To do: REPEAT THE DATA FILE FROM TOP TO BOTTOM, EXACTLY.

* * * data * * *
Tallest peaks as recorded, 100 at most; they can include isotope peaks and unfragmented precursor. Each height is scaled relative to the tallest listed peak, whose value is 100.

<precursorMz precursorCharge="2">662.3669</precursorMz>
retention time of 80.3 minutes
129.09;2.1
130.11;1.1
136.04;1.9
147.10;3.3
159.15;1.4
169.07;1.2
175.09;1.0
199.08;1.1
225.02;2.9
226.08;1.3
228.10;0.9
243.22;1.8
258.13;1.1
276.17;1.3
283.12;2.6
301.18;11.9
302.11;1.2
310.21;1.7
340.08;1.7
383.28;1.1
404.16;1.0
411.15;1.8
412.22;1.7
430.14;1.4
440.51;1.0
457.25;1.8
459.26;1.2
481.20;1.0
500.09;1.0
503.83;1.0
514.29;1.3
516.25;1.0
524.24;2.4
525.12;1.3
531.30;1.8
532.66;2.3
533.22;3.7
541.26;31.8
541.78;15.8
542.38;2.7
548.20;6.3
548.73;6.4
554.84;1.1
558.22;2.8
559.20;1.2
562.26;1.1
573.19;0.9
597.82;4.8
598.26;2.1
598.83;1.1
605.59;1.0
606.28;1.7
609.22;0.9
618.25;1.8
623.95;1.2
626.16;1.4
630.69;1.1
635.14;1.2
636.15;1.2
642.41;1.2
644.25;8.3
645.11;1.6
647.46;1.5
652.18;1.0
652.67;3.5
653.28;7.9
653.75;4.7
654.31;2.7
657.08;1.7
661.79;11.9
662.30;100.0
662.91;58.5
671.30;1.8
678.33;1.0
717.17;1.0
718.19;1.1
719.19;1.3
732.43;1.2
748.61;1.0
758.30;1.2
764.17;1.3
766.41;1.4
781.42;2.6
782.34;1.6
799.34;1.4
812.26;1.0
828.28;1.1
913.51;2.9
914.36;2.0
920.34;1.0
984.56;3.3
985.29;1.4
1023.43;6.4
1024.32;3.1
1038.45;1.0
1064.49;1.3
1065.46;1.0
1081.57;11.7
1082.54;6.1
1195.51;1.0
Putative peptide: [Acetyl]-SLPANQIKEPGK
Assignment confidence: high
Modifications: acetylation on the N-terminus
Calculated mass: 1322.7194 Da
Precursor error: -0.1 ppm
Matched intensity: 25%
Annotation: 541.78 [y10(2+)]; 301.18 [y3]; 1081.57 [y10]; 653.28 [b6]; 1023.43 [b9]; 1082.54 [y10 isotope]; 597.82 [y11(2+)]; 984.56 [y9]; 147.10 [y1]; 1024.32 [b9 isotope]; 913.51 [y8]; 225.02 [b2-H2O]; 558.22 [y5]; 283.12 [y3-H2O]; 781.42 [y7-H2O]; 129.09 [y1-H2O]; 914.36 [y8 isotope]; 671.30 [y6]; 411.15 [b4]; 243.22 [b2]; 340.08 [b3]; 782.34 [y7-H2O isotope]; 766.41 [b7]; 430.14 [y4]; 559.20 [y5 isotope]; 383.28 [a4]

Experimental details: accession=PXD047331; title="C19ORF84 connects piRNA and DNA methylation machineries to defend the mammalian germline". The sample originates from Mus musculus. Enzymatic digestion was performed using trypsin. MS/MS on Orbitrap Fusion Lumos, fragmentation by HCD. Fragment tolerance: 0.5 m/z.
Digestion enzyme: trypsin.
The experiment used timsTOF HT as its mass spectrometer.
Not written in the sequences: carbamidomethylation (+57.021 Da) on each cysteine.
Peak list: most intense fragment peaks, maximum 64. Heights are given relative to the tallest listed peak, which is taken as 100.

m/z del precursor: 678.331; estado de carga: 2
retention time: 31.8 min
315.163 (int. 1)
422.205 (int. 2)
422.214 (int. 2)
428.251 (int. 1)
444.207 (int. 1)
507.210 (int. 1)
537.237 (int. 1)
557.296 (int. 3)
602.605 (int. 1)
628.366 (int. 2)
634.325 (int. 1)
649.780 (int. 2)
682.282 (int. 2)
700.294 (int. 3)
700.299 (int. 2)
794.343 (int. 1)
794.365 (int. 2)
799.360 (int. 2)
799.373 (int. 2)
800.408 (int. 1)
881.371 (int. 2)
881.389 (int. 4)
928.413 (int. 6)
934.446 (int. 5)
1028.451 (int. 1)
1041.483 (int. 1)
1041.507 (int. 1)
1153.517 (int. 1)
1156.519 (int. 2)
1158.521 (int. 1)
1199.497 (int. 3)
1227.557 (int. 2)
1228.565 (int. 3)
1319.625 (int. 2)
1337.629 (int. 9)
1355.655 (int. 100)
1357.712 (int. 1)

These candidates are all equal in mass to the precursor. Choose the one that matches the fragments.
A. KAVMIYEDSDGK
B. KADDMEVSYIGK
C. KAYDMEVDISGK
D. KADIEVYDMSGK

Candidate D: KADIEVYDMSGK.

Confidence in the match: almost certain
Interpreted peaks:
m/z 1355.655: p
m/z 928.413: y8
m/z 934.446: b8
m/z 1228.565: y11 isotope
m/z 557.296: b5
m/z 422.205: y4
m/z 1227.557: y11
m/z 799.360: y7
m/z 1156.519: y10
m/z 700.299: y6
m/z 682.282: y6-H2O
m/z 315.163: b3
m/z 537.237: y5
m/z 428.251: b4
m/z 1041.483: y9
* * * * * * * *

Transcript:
Tallest peaks as recorded, 100 at most; they can include isotope peaks and unfragmented precursor. Each height is scaled relative to the tallest listed peak, whose value is 100.

<precursorMz precursorCharge="2">662.3669</precursorMz>
retention time of 80.3 minutes
129.09;2.1
130.11;1.1
136.04;1.9
147.10;3.3
159.15;1.4
169.07;1.2
175.09;1.0
199.08;1.1
225.02;2.9
226.08;1.3
228.10;0.9
243.22;1.8
258.13;1.1
276.17;1.3
283.12;2.6
301.18;11.9
302.11;1.2
310.21;1.7
340.08;1.7
383.28;1.1
404.16;1.0
411.15;1.8
412.22;1.7
430.14;1.4
440.51;1.0
457.25;1.8
459.26;1.2
481.20;1.0
500.09;1.0
503.83;1.0
514.29;1.3
516.25;1.0
524.24;2.4
525.12;1.3
531.30;1.8
532.66;2.3
533.22;3.7
541.26;31.8
541.78;15.8
542.38;2.7
548.20;6.3
548.73;6.4
554.84;1.1
558.22;2.8
559.20;1.2
562.26;1.1
573.19;0.9
597.82;4.8
598.26;2.1
598.83;1.1
605.59;1.0
606.28;1.7
609.22;0.9
618.25;1.8
623.95;1.2
626.16;1.4
630.69;1.1
635.14;1.2
636.15;1.2
642.41;1.2
644.25;8.3
645.11;1.6
647.46;1.5
652.18;1.0
652.67;3.5
653.28;7.9
653.75;4.7
654.31;2.7
657.08;1.7
661.79;11.9
662.30;100.0
662.91;58.5
671.30;1.8
678.33;1.0
717.17;1.0
718.19;1.1
719.19;1.3
732.43;1.2
748.61;1.0
758.30;1.2
764.17;1.3
766.41;1.4
781.42;2.6
782.34;1.6
799.34;1.4
812.26;1.0
828.28;1.1
913.51;2.9
914.36;2.0
920.34;1.0
984.56;3.3
985.29;1.4
1023.43;6.4
1024.32;3.1
1038.45;1.0
1064.49;1.3
1065.46;1.0
1081.57;11.7
1082.54;6.1
1195.51;1.0
Putative peptide: [Acetyl]-SLPANQIKEPGK
Assignment confidence: high
Modifications: acetylation on the N-terminus
Calculated mass: 1322.7194 Da
Precursor error: -0.1 ppm
Matched intensity: 25%
Annotation: 541.78 [y10(2+)]; 301.18 [y3]; 1081.57 [y10]; 653.28 [b6]; 1023.43 [b9]; 1082.54 [y10 isotope]; 597.82 [y11(2+)]; 984.56 [y9]; 147.10 [y1]; 1024.32 [b9 isotope]; 913.51 [y8]; 225.02 [b2-H2O]; 558.22 [y5]; 283.12 [y3-H2O]; 781.42 [y7-H2O]; 129.09 [y1-H2O]; 914.36 [y8 isotope]; 671.30 [y6]; 411.15 [b4]; 243.22 [b2]; 340.08 [b3]; 782.34 [y7-H2O isotope]; 766.41 [b7]; 430.14 [y4]; 559.20 [y5 isotope]; 383.28 [a4]

Experimental details: accession=PXD047331; title="C19ORF84 connects piRNA and DNA methylation machineries to defend the mammalian germline". The sample originates from Mus musculus. Enzymatic digestion was performed using trypsin. MS/MS on Orbitrap Fusion Lumos, fragmentation by HCD. Fragment tolerance: 0.5 m/z.
Digestion enzyme: trypsin.
The experiment used timsTOF HT as its mass spectrometer.
Not written in the sequences: carbamidomethylation (+57.021 Da) on each cysteine.
Peak list: most intense fragment peaks, maximum 64. Heights are given relative to the tallest listed peak, which is taken as 100.

m/z del precursor: 678.331; estado de carga: 2
retention time: 31.8 min
315.163 (int. 1)
422.205 (int. 2)
422.214 (int. 2)
428.251 (int. 1)
444.207 (int. 1)
507.210 (int. 1)
537.237 (int. 1)
557.296 (int. 3)
602.605 (int. 1)
628.366 (int. 2)
634.325 (int. 1)
649.780 (int. 2)
682.282 (int. 2)
700.294 (int. 3)
700.299 (int. 2)
794.343 (int. 1)
794.365 (int. 2)
799.360 (int. 2)
799.373 (int. 2)
800.408 (int. 1)
881.371 (int. 2)
881.389 (int. 4)
928.413 (int. 6)
934.446 (int. 5)
1028.451 (int. 1)
1041.483 (int. 1)
1041.507 (int. 1)
1153.517 (int. 1)
1156.519 (int. 2)
1158.521 (int. 1)
1199.497 (int. 3)
1227.557 (int. 2)
1228.565 (int. 3)
1319.625 (int. 2)
1337.629 (int. 9)
1355.655 (int. 100)
1357.712 (int. 1)

These candidates are all equal in mass to the precursor. Choose the one that matches the fragments.
A. KAVMIYEDSDGK
B. KADDMEVSYIGK
C. KAYDMEVDISGK
D. KADIEVYDMSGK

Candidate D: KADIEVYDMSGK.

Confidence in the match: almost certain
Interpreted peaks:
m/z 1355.655: p
m/z 928.413: y8
m/z 934.446: b8
m/z 1228.565: y11 isotope
m/z 557.296: b5
m/z 422.205: y4
m/z 1227.557: y11
m/z 799.360: y7
m/z 1156.519: y10
m/z 700.299: y6
m/z 682.282: y6-H2O
m/z 315.163: b3
m/z 537.237: y5
m/z 428.251: b4
m/z 1041.483: y9